Toshikazu Kase's Account
Reflections on the end of World War II
Excerpt from Journey to Missouri by Toshikazu Kase, member of the Japanese delegation to the Surrender ceremony aboard USS Missouri on September 2, 1945.
The Japanese Delegation awaits the start of the Surrender Ceremony aboard USS Missouri on September 2, 1945.Front row: Foreign Minister Mamoru Shigemitsu and General Yoshijiro Umezu. Second row: Toshikazu Kase, aide to the Foreign Minister, is second from right holding briefcase.
"Never has the truth of the line "peace hath her victories no less renown'd than war" been more eloquently demonstrated. Is it not rare good fortune, I asked myself, that a man of such caliber and character [as General Douglas MacArthur] should have been designated as the Supreme Commander who will shape the destiny of Japan? Does he not say that "the energy of the Japanese race, if properly directed, will enable expansion vertically rather than horizontally"? Does he not also predict that "if the talents of the race are turned into constructive channels, the country can lift itself from its present deplorable state into a position of dignity"? We must be grateful for this recognition and in gratitude must pledge our best efforts to vindicate the truth of this prediction.
MacArthur included a timely reference to Commodore Perry's visit to these shores. On the USS Missouri near the deck where the ceremony had just taken place, I had seen encased in the white wall a faded flag. It was the old flag that flew from the mast of Perry’s flagship Powhattan when ninety-two years ago he first knocked at the door of Japan, then a hermit nation. Now it paid a return visit as if to witness the subsequent vicissitudes of the island empire.
Japan, awakened by Perry's black ships, rose speedily to the position of a major power, surprising the world by her spectacular achievements. In a brief span of time she became a naval power surpassed only the United States and Great Britain and enjoyed immense prestige as a recognized leader of the Asiatic nations. Now prostrate in defeat, she greets once again the flag of Commodore Perry. If Perry's spirit is embodied in this flag, does it not call upon us to sweep away the militarism that caused our downfall and urge us to open wide our doors once again to external intercourse – this time to repair and restore our national fortunes by assimilating and acquiring not aggressive militarism but democratic ways? In accepting defeat under this historic flag we must not idly deplore the irretrievable past but rise to our full stature to cope with the manifold difficulties that confront, in order to resuscitate and rebuild the nation on democratic principles. We beg to be judged not by our past deserts but by what we will deserve in the future. MacArthur’s address still vibrant in my ears seemed to exhort our people to join efforts in that work of reconstruction and rehabilitation which must commence at once.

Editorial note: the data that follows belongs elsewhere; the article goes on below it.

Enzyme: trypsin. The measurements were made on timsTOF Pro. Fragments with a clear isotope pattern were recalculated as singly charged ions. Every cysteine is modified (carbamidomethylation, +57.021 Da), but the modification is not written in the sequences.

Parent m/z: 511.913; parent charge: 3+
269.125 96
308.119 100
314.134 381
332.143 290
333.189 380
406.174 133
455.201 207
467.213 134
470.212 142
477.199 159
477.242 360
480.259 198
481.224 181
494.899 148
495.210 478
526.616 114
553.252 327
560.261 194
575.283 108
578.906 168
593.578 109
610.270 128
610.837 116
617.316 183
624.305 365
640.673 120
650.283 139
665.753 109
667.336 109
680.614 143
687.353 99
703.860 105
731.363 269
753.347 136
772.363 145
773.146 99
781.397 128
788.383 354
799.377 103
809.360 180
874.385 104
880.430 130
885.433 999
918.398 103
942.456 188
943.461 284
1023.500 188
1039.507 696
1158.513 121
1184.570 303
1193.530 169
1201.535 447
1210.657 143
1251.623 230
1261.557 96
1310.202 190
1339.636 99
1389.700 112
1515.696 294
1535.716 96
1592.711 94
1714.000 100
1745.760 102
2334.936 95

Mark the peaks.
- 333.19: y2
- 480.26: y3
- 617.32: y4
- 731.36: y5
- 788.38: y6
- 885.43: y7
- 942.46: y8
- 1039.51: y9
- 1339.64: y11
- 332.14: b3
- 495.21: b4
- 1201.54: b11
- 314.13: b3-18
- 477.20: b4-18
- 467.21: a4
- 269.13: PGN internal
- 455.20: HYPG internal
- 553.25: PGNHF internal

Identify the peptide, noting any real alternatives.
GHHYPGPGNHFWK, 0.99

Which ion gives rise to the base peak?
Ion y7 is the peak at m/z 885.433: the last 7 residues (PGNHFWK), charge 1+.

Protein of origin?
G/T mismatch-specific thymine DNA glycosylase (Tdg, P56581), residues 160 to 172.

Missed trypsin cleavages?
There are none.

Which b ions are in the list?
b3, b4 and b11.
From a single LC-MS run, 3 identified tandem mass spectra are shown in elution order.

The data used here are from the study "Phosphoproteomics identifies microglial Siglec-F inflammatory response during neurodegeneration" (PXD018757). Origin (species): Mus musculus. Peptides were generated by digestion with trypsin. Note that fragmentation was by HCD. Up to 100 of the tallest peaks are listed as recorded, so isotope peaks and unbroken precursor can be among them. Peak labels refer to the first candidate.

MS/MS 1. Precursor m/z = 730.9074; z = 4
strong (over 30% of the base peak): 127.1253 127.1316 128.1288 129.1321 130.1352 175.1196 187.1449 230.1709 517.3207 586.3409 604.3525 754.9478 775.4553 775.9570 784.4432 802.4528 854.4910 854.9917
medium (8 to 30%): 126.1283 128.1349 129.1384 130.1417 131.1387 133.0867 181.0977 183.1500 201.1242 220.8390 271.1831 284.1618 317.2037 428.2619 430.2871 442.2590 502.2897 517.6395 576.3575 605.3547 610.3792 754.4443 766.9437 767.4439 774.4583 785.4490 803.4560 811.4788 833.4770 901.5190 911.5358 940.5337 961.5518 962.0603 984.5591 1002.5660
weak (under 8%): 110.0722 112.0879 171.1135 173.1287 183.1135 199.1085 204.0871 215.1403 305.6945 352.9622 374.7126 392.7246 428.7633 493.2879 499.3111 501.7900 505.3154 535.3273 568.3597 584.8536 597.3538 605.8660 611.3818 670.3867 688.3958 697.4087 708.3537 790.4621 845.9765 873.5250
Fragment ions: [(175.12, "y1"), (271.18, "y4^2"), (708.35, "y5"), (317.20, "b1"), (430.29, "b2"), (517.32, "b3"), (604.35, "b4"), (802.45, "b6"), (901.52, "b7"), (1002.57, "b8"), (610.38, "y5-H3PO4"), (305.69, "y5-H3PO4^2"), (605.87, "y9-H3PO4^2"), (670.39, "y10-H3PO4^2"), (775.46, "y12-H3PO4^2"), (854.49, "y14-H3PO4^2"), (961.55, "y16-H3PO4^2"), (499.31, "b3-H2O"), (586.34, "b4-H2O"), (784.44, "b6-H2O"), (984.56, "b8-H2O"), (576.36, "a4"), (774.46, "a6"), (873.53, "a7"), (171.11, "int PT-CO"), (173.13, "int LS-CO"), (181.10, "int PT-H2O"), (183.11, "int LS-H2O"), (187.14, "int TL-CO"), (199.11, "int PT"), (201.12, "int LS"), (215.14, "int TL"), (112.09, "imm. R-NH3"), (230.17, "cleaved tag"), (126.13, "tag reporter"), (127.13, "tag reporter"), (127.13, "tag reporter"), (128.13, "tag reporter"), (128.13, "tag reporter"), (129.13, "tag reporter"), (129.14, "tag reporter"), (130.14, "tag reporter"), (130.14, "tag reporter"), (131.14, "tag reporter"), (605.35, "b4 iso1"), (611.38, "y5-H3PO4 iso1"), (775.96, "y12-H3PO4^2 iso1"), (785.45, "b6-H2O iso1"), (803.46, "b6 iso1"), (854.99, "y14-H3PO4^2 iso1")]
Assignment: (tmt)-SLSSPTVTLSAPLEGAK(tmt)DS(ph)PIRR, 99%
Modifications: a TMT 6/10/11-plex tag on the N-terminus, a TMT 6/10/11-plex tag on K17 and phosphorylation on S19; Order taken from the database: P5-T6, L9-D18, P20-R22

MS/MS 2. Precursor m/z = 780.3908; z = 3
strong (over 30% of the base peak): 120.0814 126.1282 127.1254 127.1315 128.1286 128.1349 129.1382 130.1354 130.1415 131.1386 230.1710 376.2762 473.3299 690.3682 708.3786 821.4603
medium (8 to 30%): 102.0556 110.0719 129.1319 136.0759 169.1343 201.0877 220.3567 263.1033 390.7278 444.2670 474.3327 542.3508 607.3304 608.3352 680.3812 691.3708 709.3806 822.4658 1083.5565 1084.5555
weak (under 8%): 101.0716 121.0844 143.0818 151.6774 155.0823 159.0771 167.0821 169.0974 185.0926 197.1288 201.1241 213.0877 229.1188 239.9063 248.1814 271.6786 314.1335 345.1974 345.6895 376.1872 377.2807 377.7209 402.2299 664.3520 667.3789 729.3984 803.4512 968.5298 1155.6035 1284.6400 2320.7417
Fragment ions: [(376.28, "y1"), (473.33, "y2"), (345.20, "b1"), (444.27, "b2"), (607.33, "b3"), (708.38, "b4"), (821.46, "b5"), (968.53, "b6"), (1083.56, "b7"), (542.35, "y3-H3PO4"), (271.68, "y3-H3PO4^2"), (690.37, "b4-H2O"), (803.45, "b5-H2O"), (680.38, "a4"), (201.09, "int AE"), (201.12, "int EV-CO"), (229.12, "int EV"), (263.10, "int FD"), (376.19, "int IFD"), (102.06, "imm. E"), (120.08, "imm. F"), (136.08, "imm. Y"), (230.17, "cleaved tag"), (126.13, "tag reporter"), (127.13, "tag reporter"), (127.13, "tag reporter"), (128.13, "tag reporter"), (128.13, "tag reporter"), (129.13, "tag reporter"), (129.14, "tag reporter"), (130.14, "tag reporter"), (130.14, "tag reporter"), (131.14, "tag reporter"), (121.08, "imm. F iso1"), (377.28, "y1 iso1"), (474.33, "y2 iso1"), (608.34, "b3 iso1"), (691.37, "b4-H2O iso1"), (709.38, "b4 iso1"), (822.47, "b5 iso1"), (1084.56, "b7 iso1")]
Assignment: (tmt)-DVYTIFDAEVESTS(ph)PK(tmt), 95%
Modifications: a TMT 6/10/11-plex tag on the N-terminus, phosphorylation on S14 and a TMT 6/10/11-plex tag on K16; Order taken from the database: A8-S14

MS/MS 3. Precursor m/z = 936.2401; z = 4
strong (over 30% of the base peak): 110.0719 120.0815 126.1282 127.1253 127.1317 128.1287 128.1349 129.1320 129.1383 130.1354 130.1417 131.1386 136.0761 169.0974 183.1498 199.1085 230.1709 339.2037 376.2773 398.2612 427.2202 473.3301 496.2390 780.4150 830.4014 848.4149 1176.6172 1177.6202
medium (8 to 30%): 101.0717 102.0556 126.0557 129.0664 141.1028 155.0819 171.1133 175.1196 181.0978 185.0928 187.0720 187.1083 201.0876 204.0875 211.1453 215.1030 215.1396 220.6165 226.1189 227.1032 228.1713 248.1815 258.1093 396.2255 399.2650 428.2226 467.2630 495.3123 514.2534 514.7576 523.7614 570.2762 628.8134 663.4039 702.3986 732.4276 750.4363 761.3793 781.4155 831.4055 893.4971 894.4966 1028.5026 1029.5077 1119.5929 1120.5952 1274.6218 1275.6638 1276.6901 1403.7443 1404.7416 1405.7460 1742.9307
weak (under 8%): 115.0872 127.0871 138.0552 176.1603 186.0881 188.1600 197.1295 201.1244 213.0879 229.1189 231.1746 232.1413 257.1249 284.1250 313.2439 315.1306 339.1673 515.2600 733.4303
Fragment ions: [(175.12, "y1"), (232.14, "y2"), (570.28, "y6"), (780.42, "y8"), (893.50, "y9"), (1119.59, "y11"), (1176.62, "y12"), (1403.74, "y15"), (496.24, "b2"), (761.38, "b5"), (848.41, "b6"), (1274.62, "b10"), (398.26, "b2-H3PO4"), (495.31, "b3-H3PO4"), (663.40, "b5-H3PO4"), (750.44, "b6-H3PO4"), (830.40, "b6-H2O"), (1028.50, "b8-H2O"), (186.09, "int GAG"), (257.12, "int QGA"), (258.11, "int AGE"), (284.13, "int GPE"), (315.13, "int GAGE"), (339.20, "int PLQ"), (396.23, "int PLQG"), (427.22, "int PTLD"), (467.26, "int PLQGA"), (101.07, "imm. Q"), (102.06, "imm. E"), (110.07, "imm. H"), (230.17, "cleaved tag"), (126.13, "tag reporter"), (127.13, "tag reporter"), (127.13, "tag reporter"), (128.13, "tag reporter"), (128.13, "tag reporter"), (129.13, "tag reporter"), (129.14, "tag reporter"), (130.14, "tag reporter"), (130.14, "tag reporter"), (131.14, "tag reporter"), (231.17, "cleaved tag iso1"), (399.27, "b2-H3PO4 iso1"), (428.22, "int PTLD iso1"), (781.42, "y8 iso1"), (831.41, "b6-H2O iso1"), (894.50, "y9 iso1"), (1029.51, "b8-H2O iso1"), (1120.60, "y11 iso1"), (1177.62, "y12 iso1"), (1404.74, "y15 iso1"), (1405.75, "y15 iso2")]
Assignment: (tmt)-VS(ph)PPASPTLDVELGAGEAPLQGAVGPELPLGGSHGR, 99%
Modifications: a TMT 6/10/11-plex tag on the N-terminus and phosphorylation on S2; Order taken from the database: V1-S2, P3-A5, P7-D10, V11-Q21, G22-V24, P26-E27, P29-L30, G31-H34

While the destroyer sped home, I hurriedly wrote down my impressions of the surrender ceremony. [Foreign Minister] Shigemitsu took this document to the throne immediately after our return to the capital where the Emperor was anxiously waiting. At the end of this report, in which I dwelt at length upon the superb address of the Supreme Commander, I raised the question whether it would have been possible for us, had we been victorious, to embrace the vanquished with a similar magnanimity. Clearly, it would have been different. Returning from the audience Shigemitsu told me that the Emperor had nodded with a sigh in agreement. Indeed an incalculable ideological distance separates America from Japan. After all, we were not beaten on the battlefields by dint of superior arms. We were defeated by a nobler ideal. The real issue was moral – beyond all the powers of algebra to compute.
The day will come when recorded time, age upon age, will seem but a point in retrospect. However, happen what may in the future, this day on the Missouri will stand out as a bright point that marks a tireless march toward an enduring peace. By that time the Pacific war which cost so much blood and treasure will have become an episode surviving only in songs and stories dedicated to its heroes. Then, perhaps, a historian or two will delve into faded papers to ascertain the facts relating to Japan’s capitulation."